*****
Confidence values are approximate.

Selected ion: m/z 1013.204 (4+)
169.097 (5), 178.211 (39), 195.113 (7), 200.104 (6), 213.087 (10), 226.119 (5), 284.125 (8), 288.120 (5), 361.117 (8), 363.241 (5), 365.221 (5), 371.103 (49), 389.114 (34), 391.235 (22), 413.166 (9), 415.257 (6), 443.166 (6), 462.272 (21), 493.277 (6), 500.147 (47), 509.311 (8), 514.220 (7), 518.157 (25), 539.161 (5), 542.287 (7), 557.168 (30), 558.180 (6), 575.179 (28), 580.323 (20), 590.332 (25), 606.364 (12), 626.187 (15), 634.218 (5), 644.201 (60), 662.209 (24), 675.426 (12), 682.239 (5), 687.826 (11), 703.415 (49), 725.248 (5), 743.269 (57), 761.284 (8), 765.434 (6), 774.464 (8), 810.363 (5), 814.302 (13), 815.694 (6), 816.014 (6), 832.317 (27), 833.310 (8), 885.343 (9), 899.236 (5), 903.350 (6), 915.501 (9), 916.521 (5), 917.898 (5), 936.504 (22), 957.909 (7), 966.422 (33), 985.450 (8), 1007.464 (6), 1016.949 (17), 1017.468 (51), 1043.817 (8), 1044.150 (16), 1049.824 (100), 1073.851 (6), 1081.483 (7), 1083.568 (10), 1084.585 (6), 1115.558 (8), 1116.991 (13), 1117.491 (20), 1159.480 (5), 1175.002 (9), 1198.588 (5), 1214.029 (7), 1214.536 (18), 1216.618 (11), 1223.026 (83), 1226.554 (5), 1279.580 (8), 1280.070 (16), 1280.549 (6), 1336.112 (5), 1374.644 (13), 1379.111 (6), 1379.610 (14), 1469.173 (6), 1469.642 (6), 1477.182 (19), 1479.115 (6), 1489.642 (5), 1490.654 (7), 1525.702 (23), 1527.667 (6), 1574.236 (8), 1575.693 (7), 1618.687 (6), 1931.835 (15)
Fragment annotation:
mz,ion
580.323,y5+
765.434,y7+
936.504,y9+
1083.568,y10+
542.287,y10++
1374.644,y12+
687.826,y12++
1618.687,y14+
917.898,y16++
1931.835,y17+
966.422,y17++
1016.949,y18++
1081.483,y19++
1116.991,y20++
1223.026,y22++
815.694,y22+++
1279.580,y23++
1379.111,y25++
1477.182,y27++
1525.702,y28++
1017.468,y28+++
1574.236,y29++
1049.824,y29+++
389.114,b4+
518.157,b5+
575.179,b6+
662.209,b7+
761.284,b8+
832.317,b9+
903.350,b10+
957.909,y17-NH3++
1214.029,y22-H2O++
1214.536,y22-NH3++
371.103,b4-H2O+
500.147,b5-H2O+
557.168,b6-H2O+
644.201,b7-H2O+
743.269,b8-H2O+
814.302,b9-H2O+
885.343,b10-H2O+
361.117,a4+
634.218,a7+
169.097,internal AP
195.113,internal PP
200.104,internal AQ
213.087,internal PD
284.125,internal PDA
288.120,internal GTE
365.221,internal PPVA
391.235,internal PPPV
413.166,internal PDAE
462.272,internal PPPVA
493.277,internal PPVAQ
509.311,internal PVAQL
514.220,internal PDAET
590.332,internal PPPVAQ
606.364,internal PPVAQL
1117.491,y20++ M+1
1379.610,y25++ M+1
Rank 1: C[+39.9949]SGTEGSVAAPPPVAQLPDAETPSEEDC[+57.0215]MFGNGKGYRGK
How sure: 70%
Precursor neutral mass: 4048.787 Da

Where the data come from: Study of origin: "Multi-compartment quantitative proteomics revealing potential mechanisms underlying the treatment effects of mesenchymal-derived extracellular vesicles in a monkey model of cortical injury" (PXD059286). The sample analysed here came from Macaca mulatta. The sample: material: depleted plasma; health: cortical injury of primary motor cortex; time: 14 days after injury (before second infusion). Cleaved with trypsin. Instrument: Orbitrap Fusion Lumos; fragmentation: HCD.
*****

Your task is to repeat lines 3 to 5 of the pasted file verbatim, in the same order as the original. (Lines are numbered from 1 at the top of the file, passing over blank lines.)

169.097 (5), 178.211 (39), 195.113 (7), 200.104 (6), 213.087 (10), 226.119 (5), 284.125 (8), 288.120 (5), 361.117 (8), 363.241 (5), 365.221 (5), 371.103 (49), 389.114 (34), 391.235 (22), 413.166 (9), 415.257 (6), 443.166 (6), 462.272 (21), 493.277 (6), 500.147 (47), 509.311 (8), 514.220 (7), 518.157 (25), 539.161 (5), 542.287 (7), 557.168 (30), 558.180 (6), 575.179 (28), 580.323 (20), 590.332 (25), 606.364 (12), 626.187 (15), 634.218 (5), 644.201 (60), 662.209 (24), 675.426 (12), 682.239 (5), 687.826 (11), 703.415 (49), 725.248 (5), 743.269 (57), 761.284 (8), 765.434 (6), 774.464 (8), 810.363 (5), 814.302 (13), 815.694 (6), 816.014 (6), 832.317 (27), 833.310 (8), 885.343 (9), 899.236 (5), 903.350 (6), 915.501 (9), 916.521 (5), 917.898 (5), 936.504 (22), 957.909 (7), 966.422 (33), 985.450 (8), 1007.464 (6), 1016.949 (17), 1017.468 (51), 1043.817 (8), 1044.150 (16), 1049.824 (100), 1073.851 (6), 1081.483 (7), 1083.568 (10), 1084.585 (6), 1115.558 (8), 1116.991 (13), 1117.491 (20), 1159.480 (5), 1175.002 (9), 1198.588 (5), 1214.029 (7), 1214.536 (18), 1216.618 (11), 1223.026 (83), 1226.554 (5), 1279.580 (8), 1280.070 (16), 1280.549 (6), 1336.112 (5), 1374.644 (13), 1379.111 (6), 1379.610 (14), 1469.173 (6), 1469.642 (6), 1477.182 (19), 1479.115 (6), 1489.642 (5), 1490.654 (7), 1525.702 (23), 1527.667 (6), 1574.236 (8), 1575.693 (7), 1618.687 (6), 1931.835 (15)
Fragment annotation:
mz,ion